“If it ain’t broke, don’t fix it” is a saying that’s often applied to winning sports teams. If a team is having success, why change anything?

But Venice football coach John Peacock and his coaching staff don’t think like most people.

Even with Venice winning every game after Week 1 and averaging 44.1 points per game through the regular season, Peacock still wasn’t satisfied with the offense.

So, the Indians have begun using experienced players in new roles, and the results have been more than they could have ever hoped for. Most notably, Peacock has given increased roles to backup running back Mike Trapani, backup quarterback Nico DallaCosta and safety/receiver/kick returner Noah Carr.

In last week’s 7A Region-3 semifinal game against Braden River, that trio scored all four of Venice’s touchdowns.

DallaCosta capped off Venice’s first drive with an 8-yard rushing score. Carr returned an interception for 85 yards the next drive. Trapani ran in a 14-yard touchdown later that quarter, and finally, Carr finished the scoring by catching a 33-yard touchdown pass from quarterback Hayden Wolff.

“If you look at the first part of the season, they were non-existent in the offense,” Peacock said. “They’ve done a really good job of trusting the process and getting better.

“Obviously the coaches have taken note of it and we trust them now. It’s a testament to both their position coaches and themselves.”

Along with providing fresh legs for the starters in front of them, these new offensive weapons have kept opposing defenses guessing as to where the ball is going to go.

Trapani, a senior running back, has refined his speed and athleticism on the Venice Track and Field team — even making it to the state tournament last year.

But Trapani brings more than just quickness, as he’s scored touchdowns in each of the Indians’ playoff games with bruising runs through the middle of the offense. Though his time as an Indian is almost done, he’s making the most of these last few weeks — finally an important cog in the offense.

“It feels pretty good. I kind of do whatever I have to do for the team,” Trapani said on his increased role. “Coming in on third down, coming in when Brandon (Gregory) is tired to give him a break. I’ll do whatever I can to help the team out.”

Trapani, who recently had his first-ever 100 yard game, has rushed for 429 yards on 61 carries and six touchdowns.

DallaCosta has also been a threat out of the backfield for Venice.

Stuck behind Wolff, who transferred from Lemon Bay to Venice last spring, DallaCosta was initially discouraged at his chances to make an impact in 2018.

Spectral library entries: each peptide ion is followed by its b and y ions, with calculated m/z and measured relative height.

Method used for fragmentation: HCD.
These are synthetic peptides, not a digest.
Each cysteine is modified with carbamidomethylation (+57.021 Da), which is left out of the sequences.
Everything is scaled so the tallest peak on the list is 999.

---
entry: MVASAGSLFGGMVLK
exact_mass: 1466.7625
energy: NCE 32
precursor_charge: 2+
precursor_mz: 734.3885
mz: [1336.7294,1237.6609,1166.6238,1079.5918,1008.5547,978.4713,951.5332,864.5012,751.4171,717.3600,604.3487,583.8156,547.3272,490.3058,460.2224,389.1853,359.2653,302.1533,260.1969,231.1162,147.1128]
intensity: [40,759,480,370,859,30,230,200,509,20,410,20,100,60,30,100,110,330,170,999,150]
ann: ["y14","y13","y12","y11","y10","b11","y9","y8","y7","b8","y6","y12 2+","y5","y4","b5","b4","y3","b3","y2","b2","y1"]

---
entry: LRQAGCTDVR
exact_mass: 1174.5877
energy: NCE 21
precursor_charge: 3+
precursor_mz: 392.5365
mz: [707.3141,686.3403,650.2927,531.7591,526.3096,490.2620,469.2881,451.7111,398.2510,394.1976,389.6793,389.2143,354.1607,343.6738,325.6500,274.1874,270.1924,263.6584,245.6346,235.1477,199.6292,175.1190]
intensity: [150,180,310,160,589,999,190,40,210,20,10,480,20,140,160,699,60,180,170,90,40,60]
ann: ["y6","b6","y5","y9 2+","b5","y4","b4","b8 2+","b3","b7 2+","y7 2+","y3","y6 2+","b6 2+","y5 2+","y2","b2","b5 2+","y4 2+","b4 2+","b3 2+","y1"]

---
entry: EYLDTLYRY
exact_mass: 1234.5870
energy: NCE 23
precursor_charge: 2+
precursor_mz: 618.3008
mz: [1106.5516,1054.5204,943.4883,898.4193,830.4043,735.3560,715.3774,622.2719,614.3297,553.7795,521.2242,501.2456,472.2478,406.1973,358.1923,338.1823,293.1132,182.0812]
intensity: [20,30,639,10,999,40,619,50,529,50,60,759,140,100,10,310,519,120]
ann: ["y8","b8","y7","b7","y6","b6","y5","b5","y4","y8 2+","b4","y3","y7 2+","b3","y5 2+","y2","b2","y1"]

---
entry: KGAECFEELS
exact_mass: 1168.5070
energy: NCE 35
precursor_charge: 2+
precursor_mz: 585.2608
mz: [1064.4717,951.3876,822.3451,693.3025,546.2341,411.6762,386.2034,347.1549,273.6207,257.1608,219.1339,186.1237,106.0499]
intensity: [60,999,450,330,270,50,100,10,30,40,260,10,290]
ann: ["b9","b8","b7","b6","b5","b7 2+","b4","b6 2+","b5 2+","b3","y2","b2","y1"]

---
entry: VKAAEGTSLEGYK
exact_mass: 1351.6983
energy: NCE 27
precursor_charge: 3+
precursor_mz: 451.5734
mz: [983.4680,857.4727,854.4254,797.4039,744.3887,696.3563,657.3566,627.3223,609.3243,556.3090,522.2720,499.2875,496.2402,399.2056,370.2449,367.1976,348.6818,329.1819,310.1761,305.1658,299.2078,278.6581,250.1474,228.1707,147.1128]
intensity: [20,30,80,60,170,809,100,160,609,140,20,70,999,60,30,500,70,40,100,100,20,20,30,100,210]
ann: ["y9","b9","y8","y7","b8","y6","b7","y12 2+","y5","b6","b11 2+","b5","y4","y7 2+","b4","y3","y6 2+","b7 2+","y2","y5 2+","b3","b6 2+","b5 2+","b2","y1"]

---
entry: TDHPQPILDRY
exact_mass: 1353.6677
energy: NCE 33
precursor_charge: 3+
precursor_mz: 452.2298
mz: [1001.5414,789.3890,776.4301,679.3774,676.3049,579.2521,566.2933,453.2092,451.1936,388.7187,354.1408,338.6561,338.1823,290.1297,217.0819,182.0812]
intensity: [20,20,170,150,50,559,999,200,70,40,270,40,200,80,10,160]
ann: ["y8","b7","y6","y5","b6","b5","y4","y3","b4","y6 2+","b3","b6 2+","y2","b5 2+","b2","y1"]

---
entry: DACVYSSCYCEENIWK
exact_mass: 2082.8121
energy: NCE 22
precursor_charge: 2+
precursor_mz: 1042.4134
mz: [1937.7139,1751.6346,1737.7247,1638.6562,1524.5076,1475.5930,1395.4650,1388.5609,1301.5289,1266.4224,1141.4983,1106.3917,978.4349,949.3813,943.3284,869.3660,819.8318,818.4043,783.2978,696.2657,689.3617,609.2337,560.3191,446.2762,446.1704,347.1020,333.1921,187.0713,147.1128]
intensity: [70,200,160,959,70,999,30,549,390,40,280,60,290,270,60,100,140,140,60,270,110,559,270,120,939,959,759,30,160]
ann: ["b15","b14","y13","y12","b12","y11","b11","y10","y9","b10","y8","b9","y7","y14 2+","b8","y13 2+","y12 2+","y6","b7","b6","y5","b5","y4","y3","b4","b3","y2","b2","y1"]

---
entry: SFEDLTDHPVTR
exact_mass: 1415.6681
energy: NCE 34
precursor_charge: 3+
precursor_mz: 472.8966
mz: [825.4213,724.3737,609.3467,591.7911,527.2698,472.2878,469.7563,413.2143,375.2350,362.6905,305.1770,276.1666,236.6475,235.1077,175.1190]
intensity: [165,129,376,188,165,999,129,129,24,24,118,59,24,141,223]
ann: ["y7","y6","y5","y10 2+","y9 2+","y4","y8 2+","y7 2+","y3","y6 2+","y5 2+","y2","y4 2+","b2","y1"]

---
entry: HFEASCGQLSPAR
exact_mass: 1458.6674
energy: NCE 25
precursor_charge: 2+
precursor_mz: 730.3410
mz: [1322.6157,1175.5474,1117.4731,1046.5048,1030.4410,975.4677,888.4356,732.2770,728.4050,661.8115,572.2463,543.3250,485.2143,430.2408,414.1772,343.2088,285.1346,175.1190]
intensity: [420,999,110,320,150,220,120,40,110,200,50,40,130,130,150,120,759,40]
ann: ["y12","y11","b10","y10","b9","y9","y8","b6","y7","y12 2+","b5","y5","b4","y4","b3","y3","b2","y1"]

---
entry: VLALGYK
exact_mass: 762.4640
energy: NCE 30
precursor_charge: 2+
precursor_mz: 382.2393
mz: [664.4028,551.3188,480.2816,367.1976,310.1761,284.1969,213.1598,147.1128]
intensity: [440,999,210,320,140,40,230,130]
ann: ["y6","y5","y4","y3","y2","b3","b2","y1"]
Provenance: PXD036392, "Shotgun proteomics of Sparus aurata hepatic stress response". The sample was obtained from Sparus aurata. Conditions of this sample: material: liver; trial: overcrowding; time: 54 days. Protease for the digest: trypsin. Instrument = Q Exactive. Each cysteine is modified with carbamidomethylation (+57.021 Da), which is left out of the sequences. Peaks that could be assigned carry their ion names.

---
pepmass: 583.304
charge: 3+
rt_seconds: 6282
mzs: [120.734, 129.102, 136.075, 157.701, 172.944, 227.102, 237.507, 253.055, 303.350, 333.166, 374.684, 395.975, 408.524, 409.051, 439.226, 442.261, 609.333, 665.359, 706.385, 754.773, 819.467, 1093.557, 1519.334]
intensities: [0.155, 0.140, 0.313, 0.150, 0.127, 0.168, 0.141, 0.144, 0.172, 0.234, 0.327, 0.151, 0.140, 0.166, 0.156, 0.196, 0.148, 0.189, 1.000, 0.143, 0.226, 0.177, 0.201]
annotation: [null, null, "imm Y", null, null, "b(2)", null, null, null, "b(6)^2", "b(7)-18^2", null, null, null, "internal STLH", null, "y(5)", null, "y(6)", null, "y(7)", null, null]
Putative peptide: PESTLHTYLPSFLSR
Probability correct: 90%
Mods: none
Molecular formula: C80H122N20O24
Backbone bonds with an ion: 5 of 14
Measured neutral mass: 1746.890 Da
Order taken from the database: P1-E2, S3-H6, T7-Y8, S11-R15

“He came in during spring and I was kind of bummed, like I really wasn’t gonna play,” DallaCosta said. “But I knew I have some athleticism and hopefully they could find a spot for me on the field.”

“I think I showed effort and intensity in practice. Coach Peacock always has some words for us and it gets us riled up, like we need to put up what he needs us to. It’s all family here, and you want to produce for your family.”

The junior quarterback has more than proven he belongs, rushing for 419 yards and 11 touchdowns on just 53 carries this season.

One of the most noticeable changes last Friday night was Carr’s new role as a receiver.

The senior safety has already proven his worth in the defensive secondary with several interceptions and bone-crushing hits, but his inclusion on offense has truly showcased his versatility.

In a matter of weeks, Carr has turned just a few offensive series into the fourth most receiving yards on the team (8 catches for 223 yards) and he caught his first offensive touchdown of the season last week.

“I just want to do whatever I can to help our team win,” Carr said. “It doesn’t matter where I’m playing, I want to do whatever I can to win.”

Though Venice didn’t necessarily need anyone to step up on offense, the difference on the field with Trapani, DallaCosta and Carr has been undeniable. Going forward, it could be all the Indians need to repeat as state champions.

“It’s been huge,” Peacock said of his new offensive weapons. “They’ve been making plays. It seems every week, each time you turn around, one of them is making a big play.

“It’s them coming out to practice every day and working to get better. And the other part is for their coach to recognize it. A lot of times you get yourself in a rut sometimes as a coach where you say, ‘Hey we’ve got our starter here and this is what we’re gonna do.’ But it takes someone with a little bit of foresight to say, ‘Hey, this guy’s been doing good things at practice and we should give him a shot.’”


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